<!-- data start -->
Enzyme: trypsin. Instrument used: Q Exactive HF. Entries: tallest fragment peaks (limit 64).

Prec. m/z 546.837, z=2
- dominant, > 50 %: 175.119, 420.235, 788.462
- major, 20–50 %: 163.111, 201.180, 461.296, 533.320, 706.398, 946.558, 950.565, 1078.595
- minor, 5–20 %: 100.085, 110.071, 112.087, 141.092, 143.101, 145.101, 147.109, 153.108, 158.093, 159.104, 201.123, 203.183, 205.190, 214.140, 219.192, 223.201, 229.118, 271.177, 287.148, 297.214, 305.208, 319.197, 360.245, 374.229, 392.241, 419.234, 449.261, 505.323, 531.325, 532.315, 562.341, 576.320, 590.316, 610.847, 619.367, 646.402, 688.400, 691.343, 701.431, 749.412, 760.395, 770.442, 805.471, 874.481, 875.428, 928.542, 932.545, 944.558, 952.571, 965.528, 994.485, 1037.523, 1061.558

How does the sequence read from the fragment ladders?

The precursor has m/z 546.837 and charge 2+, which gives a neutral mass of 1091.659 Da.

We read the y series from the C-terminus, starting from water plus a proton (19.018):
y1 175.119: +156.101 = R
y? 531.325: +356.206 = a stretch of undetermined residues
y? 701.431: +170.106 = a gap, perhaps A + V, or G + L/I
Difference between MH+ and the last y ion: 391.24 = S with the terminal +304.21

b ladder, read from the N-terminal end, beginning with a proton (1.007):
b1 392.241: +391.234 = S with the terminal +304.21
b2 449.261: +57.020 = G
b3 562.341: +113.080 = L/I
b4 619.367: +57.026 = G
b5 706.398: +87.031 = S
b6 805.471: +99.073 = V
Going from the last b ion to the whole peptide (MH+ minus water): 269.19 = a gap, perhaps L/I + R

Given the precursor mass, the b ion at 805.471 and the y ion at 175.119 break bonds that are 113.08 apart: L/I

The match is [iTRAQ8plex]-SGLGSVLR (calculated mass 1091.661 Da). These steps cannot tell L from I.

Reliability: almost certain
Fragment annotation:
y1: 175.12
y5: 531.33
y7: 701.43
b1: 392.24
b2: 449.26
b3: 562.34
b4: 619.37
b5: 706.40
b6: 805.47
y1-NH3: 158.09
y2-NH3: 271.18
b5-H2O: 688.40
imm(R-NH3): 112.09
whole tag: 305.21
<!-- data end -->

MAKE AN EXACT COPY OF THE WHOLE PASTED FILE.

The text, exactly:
Enzyme: trypsin. Instrument used: Q Exactive HF. Entries: tallest fragment peaks (limit 64).

Prec. m/z 546.837, z=2
- dominant, > 50 %: 175.119, 420.235, 788.462
- major, 20–50 %: 163.111, 201.180, 461.296, 533.320, 706.398, 946.558, 950.565, 1078.595
- minor, 5–20 %: 100.085, 110.071, 112.087, 141.092, 143.101, 145.101, 147.109, 153.108, 158.093, 159.104, 201.123, 203.183, 205.190, 214.140, 219.192, 223.201, 229.118, 271.177, 287.148, 297.214, 305.208, 319.197, 360.245, 374.229, 392.241, 419.234, 449.261, 505.323, 531.325, 532.315, 562.341, 576.320, 590.316, 610.847, 619.367, 646.402, 688.400, 691.343, 701.431, 749.412, 760.395, 770.442, 805.471, 874.481, 875.428, 928.542, 932.545, 944.558, 952.571, 965.528, 994.485, 1037.523, 1061.558

How does the sequence read from the fragment ladders?

The precursor has m/z 546.837 and charge 2+, which gives a neutral mass of 1091.659 Da.

We read the y series from the C-terminus, starting from water plus a proton (19.018):
y1 175.119: +156.101 = R
y? 531.325: +356.206 = a stretch of undetermined residues
y? 701.431: +170.106 = a gap, perhaps A + V, or G + L/I
Difference between MH+ and the last y ion: 391.24 = S with the terminal +304.21

b ladder, read from the N-terminal end, beginning with a proton (1.007):
b1 392.241: +391.234 = S with the terminal +304.21
b2 449.261: +57.020 = G
b3 562.341: +113.080 = L/I
b4 619.367: +57.026 = G
b5 706.398: +87.031 = S
b6 805.471: +99.073 = V
Going from the last b ion to the whole peptide (MH+ minus water): 269.19 = a gap, perhaps L/I + R

Given the precursor mass, the b ion at 805.471 and the y ion at 175.119 break bonds that are 113.08 apart: L/I

The match is [iTRAQ8plex]-SGLGSVLR (calculated mass 1091.661 Da). These steps cannot tell L from I.

Reliability: almost certain
Fragment annotation:
y1: 175.12
y5: 531.33
y7: 701.43
b1: 392.24
b2: 449.26
b3: 562.34
b4: 619.37
b5: 706.40
b6: 805.47
y1-NH3: 158.09
y2-NH3: 271.18
b5-H2O: 688.40
imm(R-NH3): 112.09
whole tag: 305.21